The leadership team is meeting to review professional development plans for the teaching staff. Glancing over the dozens of applications, ‘Who gets to go to the conference this year?’ quips the primary principal. Cringe….
Who ‘gets’ to go? Right there in that session, is where that leadership team sets up the ‘culture’ for PD across the school. In the international school how easily PD can become a ’fringe benefit’, a ‘reward’, an entitlement – essentially a potentially expensive PERK. And when we design a PD program with PERK as the central idea, it’s pretty clear where that will NOT lead – to the real goal of PD, -improved learning through improved teaching.
We cheapen significantly the whole teaching profession with the ‘perk’ approach rather than as the essential PRIORITY it is for improving student learning. It’s not about who ‘gets to go’ to that conference in a sunny warm place in the dead of winter, or who ‘deserves’ it because of all their service, or whose ‘turn’ it is. It’s not about onsite days where the kids stay away, school provides lunch and gives teachers the latest ‘buzz word’ PD.
Professional development activities are the vital link between student learning and our growing understanding of what makes learning possible. Serious educational professionals pay attention to the latest understanding about how learning happens and seek out those specific opportunities which will help them translate that new understanding into classroom practice. And, yes, it can be both job-embedded or externally provided. They can both work, each generating unique benefits, when the premise is right. But when it isn’t – when the underlying premise is’ perk’ rather than priority, what we design and how we design it will fall short.
At this point in the school year, many international school leaders will be looking for those ‘external’ opportunities to boost learning for teachers during the long break between school years. . Here are some suggestions to ensure those experiences are beyond ‘perk’ thinking:
BEFORE approving attendance at an eternal PD session:
For each potential attendee:
- What specific learning goals for students are we working to improve by sending this teacher to this PD session?
- What do supervision and evaluation data for the teacher indicate regarding skills to be addressed?
- What is the teacher’s own analysis of skills he/she needs to improve?
About the session being considered:
- Is the PD session directly aligned to the desired learning results our school is attempting to achieve?
- Are the learning objectives primarily skills that a teacher would use in the classroom?
- Is there evidence that participants will actually practice skills during the session?
- Is the intended content commensurate with current research?
- Are there any built-in follow-up strategies (e.g. a ‘next steps’ planning processes embedded in the session strategies?)
AFTER the session:
- How will we ensure that the teacher is actually applying what has been learned?
- What measures will we use to determine if this PD made any difference?
- And a big DON’T: DO NOT ask the teacher to ‘share what they learned’ BEFORE they have had the opportunity put it into practice in their own classroom.
And a reminder that we at TIE and the PTC do offer some PD options for international teachers and leaders…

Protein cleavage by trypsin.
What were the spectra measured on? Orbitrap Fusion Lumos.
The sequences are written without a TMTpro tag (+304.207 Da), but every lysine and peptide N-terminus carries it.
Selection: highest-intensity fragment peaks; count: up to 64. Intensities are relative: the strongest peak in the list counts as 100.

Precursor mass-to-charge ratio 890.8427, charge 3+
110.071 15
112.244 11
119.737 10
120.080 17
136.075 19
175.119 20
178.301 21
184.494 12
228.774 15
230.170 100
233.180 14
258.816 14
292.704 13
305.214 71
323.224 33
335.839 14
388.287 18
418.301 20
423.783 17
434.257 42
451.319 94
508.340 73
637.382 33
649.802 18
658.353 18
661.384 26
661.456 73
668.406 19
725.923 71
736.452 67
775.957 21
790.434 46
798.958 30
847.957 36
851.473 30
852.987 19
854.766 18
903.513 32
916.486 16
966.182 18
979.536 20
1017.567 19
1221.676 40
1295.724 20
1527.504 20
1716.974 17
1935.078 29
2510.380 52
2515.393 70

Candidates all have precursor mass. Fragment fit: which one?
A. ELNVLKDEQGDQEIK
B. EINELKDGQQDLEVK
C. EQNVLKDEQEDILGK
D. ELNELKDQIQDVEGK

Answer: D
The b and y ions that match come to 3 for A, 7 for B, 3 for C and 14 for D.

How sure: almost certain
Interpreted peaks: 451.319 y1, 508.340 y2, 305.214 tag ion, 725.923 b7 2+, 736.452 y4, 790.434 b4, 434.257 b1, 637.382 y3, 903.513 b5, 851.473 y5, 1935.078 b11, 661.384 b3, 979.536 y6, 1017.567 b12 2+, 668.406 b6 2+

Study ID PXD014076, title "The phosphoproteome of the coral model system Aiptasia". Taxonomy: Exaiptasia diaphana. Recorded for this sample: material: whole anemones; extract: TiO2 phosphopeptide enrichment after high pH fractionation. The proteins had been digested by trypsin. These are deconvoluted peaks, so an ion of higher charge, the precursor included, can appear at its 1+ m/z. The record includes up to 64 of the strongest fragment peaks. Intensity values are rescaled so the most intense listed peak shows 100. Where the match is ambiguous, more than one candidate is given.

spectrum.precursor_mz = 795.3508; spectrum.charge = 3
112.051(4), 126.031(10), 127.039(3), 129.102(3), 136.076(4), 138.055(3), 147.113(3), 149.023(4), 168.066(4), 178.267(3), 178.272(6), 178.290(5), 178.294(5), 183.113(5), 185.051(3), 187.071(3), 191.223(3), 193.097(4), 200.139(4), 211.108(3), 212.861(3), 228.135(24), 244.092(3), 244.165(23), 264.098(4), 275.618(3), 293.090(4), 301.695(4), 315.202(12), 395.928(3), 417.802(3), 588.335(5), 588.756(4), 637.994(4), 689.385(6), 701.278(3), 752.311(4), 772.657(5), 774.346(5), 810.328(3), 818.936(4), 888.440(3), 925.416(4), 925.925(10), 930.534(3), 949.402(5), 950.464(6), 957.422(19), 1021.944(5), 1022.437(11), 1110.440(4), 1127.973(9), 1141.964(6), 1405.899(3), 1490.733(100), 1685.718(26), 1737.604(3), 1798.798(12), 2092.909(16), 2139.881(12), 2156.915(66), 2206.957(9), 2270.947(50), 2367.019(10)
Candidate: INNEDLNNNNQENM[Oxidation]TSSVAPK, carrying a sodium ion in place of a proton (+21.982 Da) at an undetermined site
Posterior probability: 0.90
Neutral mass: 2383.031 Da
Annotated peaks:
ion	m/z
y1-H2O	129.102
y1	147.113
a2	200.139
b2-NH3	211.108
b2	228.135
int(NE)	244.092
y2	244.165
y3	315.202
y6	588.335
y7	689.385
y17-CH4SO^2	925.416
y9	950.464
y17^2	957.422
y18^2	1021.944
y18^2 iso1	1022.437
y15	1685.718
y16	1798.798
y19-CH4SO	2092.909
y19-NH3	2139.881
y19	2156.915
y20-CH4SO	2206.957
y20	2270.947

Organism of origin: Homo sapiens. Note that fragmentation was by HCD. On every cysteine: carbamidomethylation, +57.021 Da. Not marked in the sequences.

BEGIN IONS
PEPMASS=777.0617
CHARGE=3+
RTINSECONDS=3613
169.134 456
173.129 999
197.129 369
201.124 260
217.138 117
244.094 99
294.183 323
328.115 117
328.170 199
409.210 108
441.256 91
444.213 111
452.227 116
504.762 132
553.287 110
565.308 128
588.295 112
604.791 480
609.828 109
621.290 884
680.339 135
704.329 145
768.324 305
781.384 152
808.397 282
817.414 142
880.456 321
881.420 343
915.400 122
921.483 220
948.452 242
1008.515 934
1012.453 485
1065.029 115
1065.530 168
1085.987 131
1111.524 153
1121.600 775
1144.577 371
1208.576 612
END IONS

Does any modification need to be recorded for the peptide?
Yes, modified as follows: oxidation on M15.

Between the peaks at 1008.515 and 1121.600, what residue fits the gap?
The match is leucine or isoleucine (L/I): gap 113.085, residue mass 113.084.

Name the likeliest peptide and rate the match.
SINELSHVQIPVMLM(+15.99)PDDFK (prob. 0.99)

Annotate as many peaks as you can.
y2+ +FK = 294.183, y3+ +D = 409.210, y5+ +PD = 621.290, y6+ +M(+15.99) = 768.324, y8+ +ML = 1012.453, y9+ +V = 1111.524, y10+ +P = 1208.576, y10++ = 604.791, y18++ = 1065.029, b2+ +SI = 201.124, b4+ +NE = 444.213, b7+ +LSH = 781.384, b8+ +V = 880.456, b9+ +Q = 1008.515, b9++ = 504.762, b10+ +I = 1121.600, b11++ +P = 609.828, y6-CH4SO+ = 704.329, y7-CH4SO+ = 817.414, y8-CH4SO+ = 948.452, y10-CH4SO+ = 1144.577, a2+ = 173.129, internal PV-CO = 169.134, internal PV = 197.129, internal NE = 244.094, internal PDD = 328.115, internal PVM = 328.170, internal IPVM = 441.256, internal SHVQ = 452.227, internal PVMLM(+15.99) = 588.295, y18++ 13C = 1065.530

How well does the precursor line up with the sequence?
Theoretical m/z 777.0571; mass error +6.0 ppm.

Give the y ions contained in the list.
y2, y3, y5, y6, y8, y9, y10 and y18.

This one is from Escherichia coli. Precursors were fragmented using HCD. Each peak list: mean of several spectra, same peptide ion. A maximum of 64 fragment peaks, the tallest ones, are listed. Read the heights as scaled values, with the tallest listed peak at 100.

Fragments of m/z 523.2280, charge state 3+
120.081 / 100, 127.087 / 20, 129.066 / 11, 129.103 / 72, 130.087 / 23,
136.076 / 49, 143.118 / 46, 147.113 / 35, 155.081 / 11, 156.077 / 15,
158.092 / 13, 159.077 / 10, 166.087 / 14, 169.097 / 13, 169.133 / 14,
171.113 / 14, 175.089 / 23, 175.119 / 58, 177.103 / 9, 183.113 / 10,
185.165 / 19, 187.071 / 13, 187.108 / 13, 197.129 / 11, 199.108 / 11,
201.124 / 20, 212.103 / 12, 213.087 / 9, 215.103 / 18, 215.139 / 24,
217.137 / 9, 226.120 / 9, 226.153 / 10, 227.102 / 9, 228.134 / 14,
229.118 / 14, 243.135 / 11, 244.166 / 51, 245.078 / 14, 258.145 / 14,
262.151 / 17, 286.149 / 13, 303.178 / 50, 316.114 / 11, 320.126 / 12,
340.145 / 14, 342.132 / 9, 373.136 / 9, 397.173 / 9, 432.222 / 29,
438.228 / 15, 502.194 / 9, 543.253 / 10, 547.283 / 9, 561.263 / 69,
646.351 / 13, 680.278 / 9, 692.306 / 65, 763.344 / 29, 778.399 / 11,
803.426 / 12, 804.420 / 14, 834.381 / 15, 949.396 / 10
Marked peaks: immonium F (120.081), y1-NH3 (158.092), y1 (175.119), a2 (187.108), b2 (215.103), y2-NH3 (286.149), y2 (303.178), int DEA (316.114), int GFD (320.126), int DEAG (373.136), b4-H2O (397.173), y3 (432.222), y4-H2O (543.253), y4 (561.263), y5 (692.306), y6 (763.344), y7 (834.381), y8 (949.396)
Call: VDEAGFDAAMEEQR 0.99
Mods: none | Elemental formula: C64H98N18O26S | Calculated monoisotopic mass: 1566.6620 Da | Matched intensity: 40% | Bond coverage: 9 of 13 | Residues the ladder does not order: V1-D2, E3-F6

…all in the quest to move from PD as PERK to PD as PRIORITY.
2 thoughts on “Professional Development – Perk or Priority?”
I have been an international teacher and had the privilege of attending some PD International conferences and true that was over10 years ago. However I was
always amazed at lack of diversity at these conferences and particularly lack of Blacks. I do hope that this issue has been addressed.
As Inread of Black teachers who are being honoured here in Canada and see the amazing techniques they have used it has been most gratifying and I know that they would possibly bring a whole new dimension of proven teaching methods to the International setting. Many are not just followers but leaders. Some of their styles and ideas just humble me and I feel that they are real examples of “thinking and implementing outside of the box.”
Excellent specifics – But, having been in ed-biz for 60+ years I am somewhat appalled that very little emphasis is on a teacher’s (and schools) ability to inspire and lift students spirits and visions. To me this is far more important than learning content.
I feel your list is somewhat “computerizable ” i.e. you can get a robot to evaluate outcomes by some kind of checklist) Years ago I asked the UCLA “behavioral objectives” guru (you remember him)) what is the behavioral objective of life.? When he didn’t answer I loudly suggested – DEATH.. When he didn’t answer I then added that it is not getting there (dead) that is important –but rather it is the fun we have in the journey.
When evaluating student teachers and seasoned educators, including principals – I looked for the overall learning environment– – are classes meaningfully and HAPPILY engaged as they merrily factor trinomials by completing the square or — conducting faculty meetings, etc. I would like to suggest your list include something about attitudes and ability to inspire others. . A jovial and sometimes funny educator wins every time. This takes a human.
So let curmudgeon Viggo kindly ask – what are the behavioral objectives of an education? Shouldn’t one of these be that we make education one of the greatest components of life’s journey?
Hopefully my deep aversion to computerizing (compartmentalizing) all of life’s experiences is evident in the above remarks. Thanks for reading.